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Obama cracks down on free birth control — the benefits you're missing

Ally Hirschlag is a producer/actor/writer who lives in Brooklyn, NY and buys way too many toys for her cats. She contributes to several publications, including Bustle, and The Nerve, and enjoys writing about all things woman. In her spar...

What you should know about birth control under the Affordable Care Act

Ring the freedom bell! The Obama Administration has declared that all FDA-approved birth control must be covered by your insurance provider! While this has technically been the case for years now, many insurance companies have been dragging their feet about it. However, now that the president himself has put his foot down, it will be much harder for them to hide behind technicalities.

This law is part of the Affordable Care Act (ACA), which was actually put into place back in August of 2012, but many insurance companies are still charging their members for certain kinds of birth control. By doing so, they are blatantly breaking the law and obstructing our rights as women.

More: The birth control method most female docs use themselves

On Monday, President Obama mandated that all insurance companies must adhere to the federal rules in the ACA that declare they have to cover all FDA-approved birth control methods. Yes, that includes all birth control pills, IUDs, patches and even sterilization surgery. Moreover, according to the Department of Health and Human Services, insurance providers are required by law to fully cover at least one type of birth control from each of the 18 that have been approved by the FDA. So that means if your insurance provider has told you they cover one type, but not another, you could sue them for illegal withholding.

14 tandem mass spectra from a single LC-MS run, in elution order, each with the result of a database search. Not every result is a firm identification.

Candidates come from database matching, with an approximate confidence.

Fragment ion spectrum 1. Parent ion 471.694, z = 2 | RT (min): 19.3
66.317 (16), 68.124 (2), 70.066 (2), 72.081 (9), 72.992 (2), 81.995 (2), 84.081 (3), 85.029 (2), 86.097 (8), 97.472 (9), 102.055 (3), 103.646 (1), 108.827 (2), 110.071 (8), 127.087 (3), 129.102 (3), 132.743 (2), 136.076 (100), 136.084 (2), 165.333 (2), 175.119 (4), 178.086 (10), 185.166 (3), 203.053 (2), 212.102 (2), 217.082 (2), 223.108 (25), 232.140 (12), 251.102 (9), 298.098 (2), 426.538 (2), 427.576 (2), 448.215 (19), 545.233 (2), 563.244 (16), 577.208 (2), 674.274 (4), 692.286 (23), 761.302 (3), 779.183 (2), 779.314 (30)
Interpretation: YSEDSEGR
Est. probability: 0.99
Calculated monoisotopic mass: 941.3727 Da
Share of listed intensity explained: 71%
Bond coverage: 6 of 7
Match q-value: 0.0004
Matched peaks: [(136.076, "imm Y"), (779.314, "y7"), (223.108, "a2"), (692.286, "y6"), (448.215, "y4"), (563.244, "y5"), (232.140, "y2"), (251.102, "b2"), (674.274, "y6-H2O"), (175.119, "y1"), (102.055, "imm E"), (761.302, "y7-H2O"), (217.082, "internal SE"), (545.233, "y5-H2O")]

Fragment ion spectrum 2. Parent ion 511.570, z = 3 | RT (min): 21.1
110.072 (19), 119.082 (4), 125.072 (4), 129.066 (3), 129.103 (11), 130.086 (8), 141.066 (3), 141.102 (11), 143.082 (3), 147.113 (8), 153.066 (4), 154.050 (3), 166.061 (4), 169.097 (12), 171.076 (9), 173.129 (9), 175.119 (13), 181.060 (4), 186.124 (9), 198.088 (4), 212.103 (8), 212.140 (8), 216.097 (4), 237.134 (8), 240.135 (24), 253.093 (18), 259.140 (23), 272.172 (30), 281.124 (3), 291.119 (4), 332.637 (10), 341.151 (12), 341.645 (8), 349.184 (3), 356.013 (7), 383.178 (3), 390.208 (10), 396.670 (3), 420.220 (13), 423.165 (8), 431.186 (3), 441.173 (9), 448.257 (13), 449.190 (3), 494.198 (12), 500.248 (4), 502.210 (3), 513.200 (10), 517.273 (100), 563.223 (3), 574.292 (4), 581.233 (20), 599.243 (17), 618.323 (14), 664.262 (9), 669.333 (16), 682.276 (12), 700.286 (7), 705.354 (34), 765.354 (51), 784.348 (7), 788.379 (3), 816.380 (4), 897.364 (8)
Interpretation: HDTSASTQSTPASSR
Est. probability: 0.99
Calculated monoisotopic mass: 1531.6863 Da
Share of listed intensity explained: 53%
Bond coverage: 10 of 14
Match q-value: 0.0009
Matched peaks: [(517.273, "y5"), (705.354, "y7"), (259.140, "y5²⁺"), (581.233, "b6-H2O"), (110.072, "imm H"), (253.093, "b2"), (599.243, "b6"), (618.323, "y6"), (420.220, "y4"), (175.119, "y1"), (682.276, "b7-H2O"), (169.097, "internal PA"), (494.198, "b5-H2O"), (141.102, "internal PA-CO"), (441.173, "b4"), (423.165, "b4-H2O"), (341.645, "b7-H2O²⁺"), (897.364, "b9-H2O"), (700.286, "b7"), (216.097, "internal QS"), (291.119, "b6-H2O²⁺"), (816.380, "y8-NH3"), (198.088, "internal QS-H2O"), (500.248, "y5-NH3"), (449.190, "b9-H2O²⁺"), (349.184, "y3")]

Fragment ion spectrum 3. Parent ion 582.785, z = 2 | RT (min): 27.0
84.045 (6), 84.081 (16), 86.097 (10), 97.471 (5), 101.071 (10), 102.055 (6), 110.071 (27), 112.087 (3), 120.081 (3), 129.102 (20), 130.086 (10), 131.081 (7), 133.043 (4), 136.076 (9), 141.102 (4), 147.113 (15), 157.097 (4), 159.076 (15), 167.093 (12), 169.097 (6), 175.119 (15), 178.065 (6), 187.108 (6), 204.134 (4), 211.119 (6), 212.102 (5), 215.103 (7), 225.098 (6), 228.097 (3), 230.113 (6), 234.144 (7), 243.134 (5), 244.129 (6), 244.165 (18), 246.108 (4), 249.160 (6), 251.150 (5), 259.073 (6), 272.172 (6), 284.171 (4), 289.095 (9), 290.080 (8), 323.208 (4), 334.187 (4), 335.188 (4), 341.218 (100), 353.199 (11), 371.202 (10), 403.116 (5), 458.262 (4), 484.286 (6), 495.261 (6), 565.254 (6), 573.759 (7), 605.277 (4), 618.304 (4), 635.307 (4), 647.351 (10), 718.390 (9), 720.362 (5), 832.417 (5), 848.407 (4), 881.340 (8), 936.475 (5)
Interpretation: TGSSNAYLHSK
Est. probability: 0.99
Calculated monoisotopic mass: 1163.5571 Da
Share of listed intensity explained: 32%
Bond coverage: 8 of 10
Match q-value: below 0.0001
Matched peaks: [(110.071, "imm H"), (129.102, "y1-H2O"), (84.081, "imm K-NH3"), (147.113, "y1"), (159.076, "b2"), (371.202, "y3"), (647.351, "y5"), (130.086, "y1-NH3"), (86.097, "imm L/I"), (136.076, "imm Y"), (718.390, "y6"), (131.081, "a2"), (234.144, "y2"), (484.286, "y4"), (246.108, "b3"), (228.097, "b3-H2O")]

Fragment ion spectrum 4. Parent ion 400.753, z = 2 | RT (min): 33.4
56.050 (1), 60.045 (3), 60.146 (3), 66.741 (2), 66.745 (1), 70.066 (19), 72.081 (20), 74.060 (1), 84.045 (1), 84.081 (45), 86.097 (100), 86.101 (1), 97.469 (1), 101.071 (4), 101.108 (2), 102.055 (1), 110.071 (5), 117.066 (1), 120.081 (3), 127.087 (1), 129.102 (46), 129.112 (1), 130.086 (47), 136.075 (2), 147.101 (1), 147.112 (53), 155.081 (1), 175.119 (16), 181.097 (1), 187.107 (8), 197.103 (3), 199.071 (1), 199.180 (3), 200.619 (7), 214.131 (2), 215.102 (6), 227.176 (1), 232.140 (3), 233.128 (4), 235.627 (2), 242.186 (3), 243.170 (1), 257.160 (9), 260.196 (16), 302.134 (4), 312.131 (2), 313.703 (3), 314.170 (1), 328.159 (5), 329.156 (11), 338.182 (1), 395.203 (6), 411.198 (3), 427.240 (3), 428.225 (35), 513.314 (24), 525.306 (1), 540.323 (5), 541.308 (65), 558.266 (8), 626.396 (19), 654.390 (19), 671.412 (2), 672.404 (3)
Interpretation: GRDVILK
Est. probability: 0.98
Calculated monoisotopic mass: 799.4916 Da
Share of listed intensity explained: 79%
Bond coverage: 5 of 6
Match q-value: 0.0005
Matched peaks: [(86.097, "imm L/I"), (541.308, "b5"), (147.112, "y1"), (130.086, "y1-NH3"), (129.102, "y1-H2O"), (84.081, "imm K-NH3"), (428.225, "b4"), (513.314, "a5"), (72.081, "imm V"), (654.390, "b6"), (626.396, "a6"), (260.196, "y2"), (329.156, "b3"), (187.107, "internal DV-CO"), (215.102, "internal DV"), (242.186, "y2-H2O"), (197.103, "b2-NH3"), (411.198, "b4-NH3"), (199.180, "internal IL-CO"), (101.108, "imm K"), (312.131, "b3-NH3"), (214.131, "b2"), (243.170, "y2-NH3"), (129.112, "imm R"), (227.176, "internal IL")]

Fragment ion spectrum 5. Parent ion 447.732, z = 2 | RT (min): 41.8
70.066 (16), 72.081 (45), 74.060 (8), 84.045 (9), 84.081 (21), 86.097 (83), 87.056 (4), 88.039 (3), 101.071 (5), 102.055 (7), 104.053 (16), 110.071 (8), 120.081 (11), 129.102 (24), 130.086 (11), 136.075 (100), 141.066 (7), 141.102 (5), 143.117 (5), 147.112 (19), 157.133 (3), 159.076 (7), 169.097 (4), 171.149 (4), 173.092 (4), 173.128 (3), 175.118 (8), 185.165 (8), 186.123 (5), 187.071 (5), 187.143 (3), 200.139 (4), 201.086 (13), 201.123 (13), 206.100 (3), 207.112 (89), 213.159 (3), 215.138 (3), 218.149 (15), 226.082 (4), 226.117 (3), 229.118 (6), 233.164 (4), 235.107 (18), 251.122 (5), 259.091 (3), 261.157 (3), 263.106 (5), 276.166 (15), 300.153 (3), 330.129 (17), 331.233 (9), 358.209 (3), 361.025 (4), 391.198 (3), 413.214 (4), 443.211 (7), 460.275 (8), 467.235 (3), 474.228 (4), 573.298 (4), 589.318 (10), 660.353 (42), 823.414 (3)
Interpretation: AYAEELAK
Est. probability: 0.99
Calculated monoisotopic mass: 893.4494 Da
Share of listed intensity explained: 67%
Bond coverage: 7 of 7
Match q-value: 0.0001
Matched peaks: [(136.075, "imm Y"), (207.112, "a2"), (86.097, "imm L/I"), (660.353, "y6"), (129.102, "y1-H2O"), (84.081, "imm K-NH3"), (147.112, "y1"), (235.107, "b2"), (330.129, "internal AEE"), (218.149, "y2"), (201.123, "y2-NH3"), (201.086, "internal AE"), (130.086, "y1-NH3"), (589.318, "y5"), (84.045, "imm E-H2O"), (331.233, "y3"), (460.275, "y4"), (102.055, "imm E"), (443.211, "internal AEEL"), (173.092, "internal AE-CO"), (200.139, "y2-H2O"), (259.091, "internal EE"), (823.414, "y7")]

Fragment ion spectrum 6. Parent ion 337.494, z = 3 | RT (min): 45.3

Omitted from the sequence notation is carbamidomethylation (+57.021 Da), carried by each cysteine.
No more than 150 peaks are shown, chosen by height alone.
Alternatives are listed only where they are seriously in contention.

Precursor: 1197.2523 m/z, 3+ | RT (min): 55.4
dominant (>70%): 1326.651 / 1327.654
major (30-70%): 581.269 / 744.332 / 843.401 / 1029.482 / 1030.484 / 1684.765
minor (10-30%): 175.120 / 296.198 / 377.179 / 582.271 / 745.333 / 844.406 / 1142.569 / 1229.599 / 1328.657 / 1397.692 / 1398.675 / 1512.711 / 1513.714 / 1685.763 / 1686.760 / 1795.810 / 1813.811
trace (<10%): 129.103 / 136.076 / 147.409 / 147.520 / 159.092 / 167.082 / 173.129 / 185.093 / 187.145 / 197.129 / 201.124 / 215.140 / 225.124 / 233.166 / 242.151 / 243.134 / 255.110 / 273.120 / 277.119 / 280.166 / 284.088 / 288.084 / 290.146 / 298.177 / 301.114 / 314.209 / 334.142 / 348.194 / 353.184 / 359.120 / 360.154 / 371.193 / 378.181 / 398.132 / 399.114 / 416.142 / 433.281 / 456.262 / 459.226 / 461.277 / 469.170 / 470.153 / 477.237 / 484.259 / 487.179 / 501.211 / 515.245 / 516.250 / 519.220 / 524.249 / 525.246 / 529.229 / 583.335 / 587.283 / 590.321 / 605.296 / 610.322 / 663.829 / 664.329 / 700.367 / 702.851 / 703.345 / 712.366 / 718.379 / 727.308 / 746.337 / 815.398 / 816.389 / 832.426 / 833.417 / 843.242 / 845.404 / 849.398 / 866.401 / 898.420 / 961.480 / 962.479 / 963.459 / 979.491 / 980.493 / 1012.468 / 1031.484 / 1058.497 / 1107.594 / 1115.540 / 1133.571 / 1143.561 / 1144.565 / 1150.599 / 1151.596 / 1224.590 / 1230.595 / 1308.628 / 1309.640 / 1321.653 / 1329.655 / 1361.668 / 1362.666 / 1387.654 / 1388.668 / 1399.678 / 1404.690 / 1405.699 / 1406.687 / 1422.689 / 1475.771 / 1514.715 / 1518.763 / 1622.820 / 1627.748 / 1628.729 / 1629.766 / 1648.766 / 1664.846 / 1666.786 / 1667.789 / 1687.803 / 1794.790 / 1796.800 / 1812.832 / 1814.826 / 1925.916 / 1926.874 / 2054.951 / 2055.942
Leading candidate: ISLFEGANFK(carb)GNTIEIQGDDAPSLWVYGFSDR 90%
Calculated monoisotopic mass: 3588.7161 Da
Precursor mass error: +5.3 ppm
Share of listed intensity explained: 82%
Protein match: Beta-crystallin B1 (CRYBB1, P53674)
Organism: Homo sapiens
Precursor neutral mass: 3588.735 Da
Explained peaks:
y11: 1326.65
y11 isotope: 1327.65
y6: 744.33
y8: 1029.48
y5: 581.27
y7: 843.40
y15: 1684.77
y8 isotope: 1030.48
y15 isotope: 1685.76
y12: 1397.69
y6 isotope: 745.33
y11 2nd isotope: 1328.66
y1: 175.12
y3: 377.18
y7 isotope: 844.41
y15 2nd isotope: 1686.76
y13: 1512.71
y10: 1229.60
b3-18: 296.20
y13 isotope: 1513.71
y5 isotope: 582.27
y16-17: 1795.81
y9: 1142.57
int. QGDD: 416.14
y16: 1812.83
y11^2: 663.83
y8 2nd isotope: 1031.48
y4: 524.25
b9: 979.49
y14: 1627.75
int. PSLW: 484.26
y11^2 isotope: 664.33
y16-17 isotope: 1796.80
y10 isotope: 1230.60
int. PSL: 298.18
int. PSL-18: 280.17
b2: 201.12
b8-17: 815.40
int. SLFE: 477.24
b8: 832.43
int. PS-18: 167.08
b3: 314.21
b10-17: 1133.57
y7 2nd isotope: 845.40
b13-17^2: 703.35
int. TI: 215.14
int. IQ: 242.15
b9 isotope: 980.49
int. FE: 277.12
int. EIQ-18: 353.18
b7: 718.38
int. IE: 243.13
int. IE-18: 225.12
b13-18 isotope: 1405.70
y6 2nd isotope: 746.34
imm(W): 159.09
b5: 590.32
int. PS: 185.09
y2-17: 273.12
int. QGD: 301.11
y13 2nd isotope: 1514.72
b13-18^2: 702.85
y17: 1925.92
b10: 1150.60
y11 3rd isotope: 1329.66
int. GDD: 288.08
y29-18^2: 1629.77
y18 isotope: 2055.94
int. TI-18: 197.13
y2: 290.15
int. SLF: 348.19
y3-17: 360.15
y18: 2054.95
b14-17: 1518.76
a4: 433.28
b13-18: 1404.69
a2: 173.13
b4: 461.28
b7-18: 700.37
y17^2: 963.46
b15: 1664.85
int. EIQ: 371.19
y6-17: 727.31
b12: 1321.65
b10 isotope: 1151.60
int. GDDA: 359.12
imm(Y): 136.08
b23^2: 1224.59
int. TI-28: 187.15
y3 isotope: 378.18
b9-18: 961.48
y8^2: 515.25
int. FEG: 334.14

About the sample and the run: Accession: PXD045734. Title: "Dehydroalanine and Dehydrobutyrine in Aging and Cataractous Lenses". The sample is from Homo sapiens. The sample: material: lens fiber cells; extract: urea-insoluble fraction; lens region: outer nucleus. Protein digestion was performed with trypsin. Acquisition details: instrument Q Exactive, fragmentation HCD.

What you should know about birth control under the Affordable Care Act

Image: Giphy

The National Women's Law Center actually did a study on that last part to prove how sneaky insurance companies have been about getting around the law. For example, some were trying to exclude certain types of birth control by saying they're only required to cover one type of "hormonal" birth control. However, according to the ACA, and the government's reiteration of the ACA, those types of exclusions are not allowed because hormonal birth control is not a type but rather a classification.

More: Hormonal birth control might not be your best choice

Gretchen Borchelt, a vice president of the women’s law center, was thrilled with the White House's recent declaration. “Insurance companies have been breaking the law, and today the Obama administration underscored that it will not tolerate these violations. It is now absolutely clear that all means all — all unique birth control methods for women must be covered.” Preach it, sister.

And it just keeps getting better. All genetic testing for BRCA genes also must be fully covered by insurance providers. That means if you have a history of breast or ovarian cancer in your family, your insurance company is obligated to pay for all your BRCA-related tests and counseling services.

The government was also careful to reiterate transgender people's rights in the ACA. According to its set of rules, insurers must cover any preventative services that a medical practitioner deems appropriate for them. David C. Stacy, the government affairs director at the Human Rights Campaign spoke on this specificity to The New York Times, "A transgender man who has a need for breast cancer screening would be assured of getting that screening. A person who has transitioned from female to male may still have a high risk of breast cancer."

More: 5 Ways birth control can actually be sexy

However, despite all this, Insurance companies are still putting up a fight. Karen Ignagni, who spoke to The New York Times on their behalf, said they provide a "wide range of contraceptive options under federal law" and use "reasonable management techniques" to control costs. I don't know about you, but that sounds an awful lot like conversations I've had with insurance reps over why they're suddenly refusing to cover a medication I've been on forever.

Simply put, insurance companies will try any tactic to get out of covering medical costs (especially for women), but it will be much harder for them to wiggle out of paying with the government's magnifying glass on them.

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